Uncle Tom's Cabin

Briefly describe Rachel Halliday. Why are Eliza and Harry staying in her home?

Chapter 13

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Summary of Chapter 13

Eliza and Harry are now living in a Quaker settlement at the home of an old couple, Rachel and Simeon Halliday. Harry is able to enjoy himself playing, and Eliza shows more resolve and confidence in her ability to fight for her son. When the Hallidays invite friends over, Eliza learns that her husband may have arrived at the very same Quaker settlement. The rumor proves true, and George, Eliza and Harry are reunited. For the first time, George feels like he has found a home in togetherness with his family.

Analysis of Chapter 13

Uncle Tom's Cabin is not only a novel protesting slavery, but also it portrays a series of religious conversions. George Harris, for example, finds himself feeling more content and peaceful when he is reunited with his family. Thus, he is finally able to fulfill his wife's wishes that he turns to God and become a faithful, and less discontented, man. It is important to note that family and religion are linked in the novel. It is because George is reunited with his family- both receiving their love and support and providing for them- that he is able to concentrate upon the goodness of his soul. The didactic message that Stowe is trying to send is that good Christians cannot support any institution that threatens family unity. If whites preach the Christianity to slaves they should allow them to fulfill their Christian duties within a unified family, as they themselves do.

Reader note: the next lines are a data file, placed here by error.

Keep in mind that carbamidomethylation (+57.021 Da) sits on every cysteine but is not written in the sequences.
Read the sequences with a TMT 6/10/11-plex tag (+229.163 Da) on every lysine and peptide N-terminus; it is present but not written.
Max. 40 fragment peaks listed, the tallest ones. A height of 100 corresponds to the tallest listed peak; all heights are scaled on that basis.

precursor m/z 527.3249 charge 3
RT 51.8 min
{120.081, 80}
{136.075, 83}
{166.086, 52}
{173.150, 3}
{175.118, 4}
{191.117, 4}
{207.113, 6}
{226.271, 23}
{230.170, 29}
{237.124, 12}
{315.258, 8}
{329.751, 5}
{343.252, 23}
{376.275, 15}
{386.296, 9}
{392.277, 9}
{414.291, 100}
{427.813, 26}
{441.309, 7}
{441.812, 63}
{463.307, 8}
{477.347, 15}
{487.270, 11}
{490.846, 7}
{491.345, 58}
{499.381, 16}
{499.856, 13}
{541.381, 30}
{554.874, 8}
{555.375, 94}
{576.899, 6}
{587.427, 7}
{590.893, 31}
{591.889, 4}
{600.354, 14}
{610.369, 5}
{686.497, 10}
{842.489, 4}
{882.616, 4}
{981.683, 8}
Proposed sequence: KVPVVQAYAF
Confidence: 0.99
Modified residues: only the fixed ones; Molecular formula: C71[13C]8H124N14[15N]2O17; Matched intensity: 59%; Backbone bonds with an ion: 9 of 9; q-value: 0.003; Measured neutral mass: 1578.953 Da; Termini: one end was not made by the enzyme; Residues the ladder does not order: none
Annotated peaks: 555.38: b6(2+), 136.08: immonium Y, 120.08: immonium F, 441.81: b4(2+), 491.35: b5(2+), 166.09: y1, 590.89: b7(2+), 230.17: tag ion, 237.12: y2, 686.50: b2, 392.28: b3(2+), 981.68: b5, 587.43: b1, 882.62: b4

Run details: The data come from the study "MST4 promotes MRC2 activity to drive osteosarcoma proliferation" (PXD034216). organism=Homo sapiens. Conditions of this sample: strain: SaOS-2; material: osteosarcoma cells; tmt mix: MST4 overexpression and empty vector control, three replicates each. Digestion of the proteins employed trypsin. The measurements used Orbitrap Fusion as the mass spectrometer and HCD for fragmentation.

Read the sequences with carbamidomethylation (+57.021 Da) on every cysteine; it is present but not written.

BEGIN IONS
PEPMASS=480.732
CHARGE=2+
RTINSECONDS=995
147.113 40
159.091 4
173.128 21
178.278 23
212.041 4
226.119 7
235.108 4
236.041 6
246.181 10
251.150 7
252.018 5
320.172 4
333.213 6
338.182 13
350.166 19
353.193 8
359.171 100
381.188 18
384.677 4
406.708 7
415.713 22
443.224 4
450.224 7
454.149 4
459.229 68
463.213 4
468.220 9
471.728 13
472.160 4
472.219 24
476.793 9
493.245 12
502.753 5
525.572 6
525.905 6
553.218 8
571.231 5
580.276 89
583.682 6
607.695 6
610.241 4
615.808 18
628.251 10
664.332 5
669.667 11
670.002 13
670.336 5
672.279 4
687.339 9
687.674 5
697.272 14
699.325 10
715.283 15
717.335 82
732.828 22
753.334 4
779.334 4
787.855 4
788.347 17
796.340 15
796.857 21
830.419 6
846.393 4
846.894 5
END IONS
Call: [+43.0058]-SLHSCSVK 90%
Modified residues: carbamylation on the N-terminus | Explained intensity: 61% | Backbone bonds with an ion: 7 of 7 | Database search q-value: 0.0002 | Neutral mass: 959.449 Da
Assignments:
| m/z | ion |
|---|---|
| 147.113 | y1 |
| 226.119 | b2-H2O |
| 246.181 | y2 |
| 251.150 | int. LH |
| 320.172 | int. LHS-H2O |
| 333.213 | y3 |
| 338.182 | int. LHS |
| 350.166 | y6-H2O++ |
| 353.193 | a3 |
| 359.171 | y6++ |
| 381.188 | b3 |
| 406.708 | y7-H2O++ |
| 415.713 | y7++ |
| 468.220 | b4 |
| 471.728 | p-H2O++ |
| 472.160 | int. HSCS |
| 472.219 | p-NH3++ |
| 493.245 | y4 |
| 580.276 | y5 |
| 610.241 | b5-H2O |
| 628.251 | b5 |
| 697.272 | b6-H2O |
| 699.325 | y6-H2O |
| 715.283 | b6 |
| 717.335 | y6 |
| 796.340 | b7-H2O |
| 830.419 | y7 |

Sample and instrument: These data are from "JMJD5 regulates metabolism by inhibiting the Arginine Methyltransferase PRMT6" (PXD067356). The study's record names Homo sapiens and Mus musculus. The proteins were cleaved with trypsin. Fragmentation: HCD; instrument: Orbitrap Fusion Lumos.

From the text:

"She (Rachel Halliday) might be fifty-five or sixty; but hers was one of those faces that time seems to touch only to brighten and adorn. The snowy fisse crape cap, made after the strait Quaker pattern, -- the plain white muslin handkerchief, lying in placid folds across her bosom, -- the drab shawl and dress, -- showed at once the community to which she belonged. Her face was round and rosy, with a healthful downy softness, suggestive of a ripe peach. Her hair, partially silvered by age, was parted smoothly back from a high placid forehead, on which time had written no inscription, except peace on earth, good will to men, and beneath shone a large pair of clear, honest, loving brown eyes; you only needed to look straight into them, to feel that you saw to the bottom of a heart as good and true as ever throbbed in woman's bosom. So much has been said and sung of beautiful young girls, why don't somebody wake up to

the beauty of old women? If any want to get up an inspiration under this head, we refer them to our good friend Rachel Halliday, just as she sits there in her little rocking-chair."


Uncle Tom's Cabin